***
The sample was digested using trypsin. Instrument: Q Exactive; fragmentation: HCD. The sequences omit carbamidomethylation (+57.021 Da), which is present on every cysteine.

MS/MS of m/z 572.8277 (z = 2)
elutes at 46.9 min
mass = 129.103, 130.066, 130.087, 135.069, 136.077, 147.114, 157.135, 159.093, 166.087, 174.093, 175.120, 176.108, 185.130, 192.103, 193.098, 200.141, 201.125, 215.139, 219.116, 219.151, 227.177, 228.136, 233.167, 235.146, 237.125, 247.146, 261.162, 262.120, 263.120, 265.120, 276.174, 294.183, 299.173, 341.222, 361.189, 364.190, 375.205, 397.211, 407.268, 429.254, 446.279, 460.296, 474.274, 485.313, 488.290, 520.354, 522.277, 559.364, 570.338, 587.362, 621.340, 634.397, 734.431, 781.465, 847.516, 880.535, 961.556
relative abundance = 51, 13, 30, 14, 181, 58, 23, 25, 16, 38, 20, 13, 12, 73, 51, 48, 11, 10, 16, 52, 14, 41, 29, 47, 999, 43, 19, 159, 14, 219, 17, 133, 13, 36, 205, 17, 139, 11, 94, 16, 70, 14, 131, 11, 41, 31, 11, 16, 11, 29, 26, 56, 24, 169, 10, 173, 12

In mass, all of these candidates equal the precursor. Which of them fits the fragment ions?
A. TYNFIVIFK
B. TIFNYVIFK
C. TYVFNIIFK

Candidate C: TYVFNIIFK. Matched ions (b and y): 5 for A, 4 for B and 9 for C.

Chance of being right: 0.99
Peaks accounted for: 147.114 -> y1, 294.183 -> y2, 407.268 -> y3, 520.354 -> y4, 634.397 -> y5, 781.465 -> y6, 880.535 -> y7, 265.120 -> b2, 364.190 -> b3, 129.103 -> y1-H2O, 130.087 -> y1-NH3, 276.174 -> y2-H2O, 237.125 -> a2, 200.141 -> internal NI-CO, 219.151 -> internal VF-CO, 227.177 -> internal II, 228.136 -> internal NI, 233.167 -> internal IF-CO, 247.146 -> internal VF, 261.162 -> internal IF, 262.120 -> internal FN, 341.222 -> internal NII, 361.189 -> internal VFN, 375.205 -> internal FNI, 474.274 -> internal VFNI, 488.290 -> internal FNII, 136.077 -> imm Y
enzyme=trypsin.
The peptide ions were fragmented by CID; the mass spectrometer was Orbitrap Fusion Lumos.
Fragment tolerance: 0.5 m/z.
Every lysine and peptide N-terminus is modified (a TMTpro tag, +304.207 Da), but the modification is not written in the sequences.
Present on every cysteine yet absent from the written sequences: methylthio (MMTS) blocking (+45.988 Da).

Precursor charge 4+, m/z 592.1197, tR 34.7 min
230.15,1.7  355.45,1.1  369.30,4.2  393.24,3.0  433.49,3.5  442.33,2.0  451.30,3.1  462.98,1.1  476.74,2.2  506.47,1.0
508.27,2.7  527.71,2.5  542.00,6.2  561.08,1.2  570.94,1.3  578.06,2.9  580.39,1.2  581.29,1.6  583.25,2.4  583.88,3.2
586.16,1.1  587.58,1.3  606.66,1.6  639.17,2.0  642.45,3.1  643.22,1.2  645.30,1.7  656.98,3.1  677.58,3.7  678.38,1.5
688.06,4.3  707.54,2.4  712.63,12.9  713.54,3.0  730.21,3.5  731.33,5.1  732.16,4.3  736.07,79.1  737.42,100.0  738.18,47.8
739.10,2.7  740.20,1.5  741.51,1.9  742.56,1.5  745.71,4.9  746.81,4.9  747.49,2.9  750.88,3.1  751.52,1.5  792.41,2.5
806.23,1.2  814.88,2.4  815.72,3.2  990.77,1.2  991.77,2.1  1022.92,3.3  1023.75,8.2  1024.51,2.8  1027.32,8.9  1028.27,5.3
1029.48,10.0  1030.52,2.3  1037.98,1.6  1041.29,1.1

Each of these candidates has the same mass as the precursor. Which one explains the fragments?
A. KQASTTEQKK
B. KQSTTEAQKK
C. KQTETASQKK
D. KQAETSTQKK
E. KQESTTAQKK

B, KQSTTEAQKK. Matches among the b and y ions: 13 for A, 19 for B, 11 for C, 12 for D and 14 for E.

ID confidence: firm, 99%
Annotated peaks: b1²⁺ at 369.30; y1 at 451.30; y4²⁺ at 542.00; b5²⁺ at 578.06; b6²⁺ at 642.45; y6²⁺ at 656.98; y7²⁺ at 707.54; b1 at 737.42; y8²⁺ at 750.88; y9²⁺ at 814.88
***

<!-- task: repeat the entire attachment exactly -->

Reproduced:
The sample was digested using trypsin. Instrument: Q Exactive; fragmentation: HCD. The sequences omit carbamidomethylation (+57.021 Da), which is present on every cysteine.

MS/MS of m/z 572.8277 (z = 2)
elutes at 46.9 min
mass = 129.103, 130.066, 130.087, 135.069, 136.077, 147.114, 157.135, 159.093, 166.087, 174.093, 175.120, 176.108, 185.130, 192.103, 193.098, 200.141, 201.125, 215.139, 219.116, 219.151, 227.177, 228.136, 233.167, 235.146, 237.125, 247.146, 261.162, 262.120, 263.120, 265.120, 276.174, 294.183, 299.173, 341.222, 361.189, 364.190, 375.205, 397.211, 407.268, 429.254, 446.279, 460.296, 474.274, 485.313, 488.290, 520.354, 522.277, 559.364, 570.338, 587.362, 621.340, 634.397, 734.431, 781.465, 847.516, 880.535, 961.556
relative abundance = 51, 13, 30, 14, 181, 58, 23, 25, 16, 38, 20, 13, 12, 73, 51, 48, 11, 10, 16, 52, 14, 41, 29, 47, 999, 43, 19, 159, 14, 219, 17, 133, 13, 36, 205, 17, 139, 11, 94, 16, 70, 14, 131, 11, 41, 31, 11, 16, 11, 29, 26, 56, 24, 169, 10, 173, 12

In mass, all of these candidates equal the precursor. Which of them fits the fragment ions?
A. TYNFIVIFK
B. TIFNYVIFK
C. TYVFNIIFK

Candidate C: TYVFNIIFK. Matched ions (b and y): 5 for A, 4 for B and 9 for C.

Chance of being right: 0.99
Peaks accounted for: 147.114 -> y1, 294.183 -> y2, 407.268 -> y3, 520.354 -> y4, 634.397 -> y5, 781.465 -> y6, 880.535 -> y7, 265.120 -> b2, 364.190 -> b3, 129.103 -> y1-H2O, 130.087 -> y1-NH3, 276.174 -> y2-H2O, 237.125 -> a2, 200.141 -> internal NI-CO, 219.151 -> internal VF-CO, 227.177 -> internal II, 228.136 -> internal NI, 233.167 -> internal IF-CO, 247.146 -> internal VF, 261.162 -> internal IF, 262.120 -> internal FN, 341.222 -> internal NII, 361.189 -> internal VFN, 375.205 -> internal FNI, 474.274 -> internal VFNI, 488.290 -> internal FNII, 136.077 -> imm Y
enzyme=trypsin.
The peptide ions were fragmented by CID; the mass spectrometer was Orbitrap Fusion Lumos.
Fragment tolerance: 0.5 m/z.
Every lysine and peptide N-terminus is modified (a TMTpro tag, +304.207 Da), but the modification is not written in the sequences.
Present on every cysteine yet absent from the written sequences: methylthio (MMTS) blocking (+45.988 Da).

Precursor charge 4+, m/z 592.1197, tR 34.7 min
230.15,1.7  355.45,1.1  369.30,4.2  393.24,3.0  433.49,3.5  442.33,2.0  451.30,3.1  462.98,1.1  476.74,2.2  506.47,1.0
508.27,2.7  527.71,2.5  542.00,6.2  561.08,1.2  570.94,1.3  578.06,2.9  580.39,1.2  581.29,1.6  583.25,2.4  583.88,3.2
586.16,1.1  587.58,1.3  606.66,1.6  639.17,2.0  642.45,3.1  643.22,1.2  645.30,1.7  656.98,3.1  677.58,3.7  678.38,1.5
688.06,4.3  707.54,2.4  712.63,12.9  713.54,3.0  730.21,3.5  731.33,5.1  732.16,4.3  736.07,79.1  737.42,100.0  738.18,47.8
739.10,2.7  740.20,1.5  741.51,1.9  742.56,1.5  745.71,4.9  746.81,4.9  747.49,2.9  750.88,3.1  751.52,1.5  792.41,2.5
806.23,1.2  814.88,2.4  815.72,3.2  990.77,1.2  991.77,2.1  1022.92,3.3  1023.75,8.2  1024.51,2.8  1027.32,8.9  1028.27,5.3
1029.48,10.0  1030.52,2.3  1037.98,1.6  1041.29,1.1

Each of these candidates has the same mass as the precursor. Which one explains the fragments?
A. KQASTTEQKK
B. KQSTTEAQKK
C. KQTETASQKK
D. KQAETSTQKK
E. KQESTTAQKK

B, KQSTTEAQKK. Matches among the b and y ions: 13 for A, 19 for B, 11 for C, 12 for D and 14 for E.

ID confidence: firm, 99%
Annotated peaks: b1²⁺ at 369.30; y1 at 451.30; y4²⁺ at 542.00; b5²⁺ at 578.06; b6²⁺ at 642.45; y6²⁺ at 656.98; y7²⁺ at 707.54; b1 at 737.42; y8²⁺ at 750.88; y9²⁺ at 814.88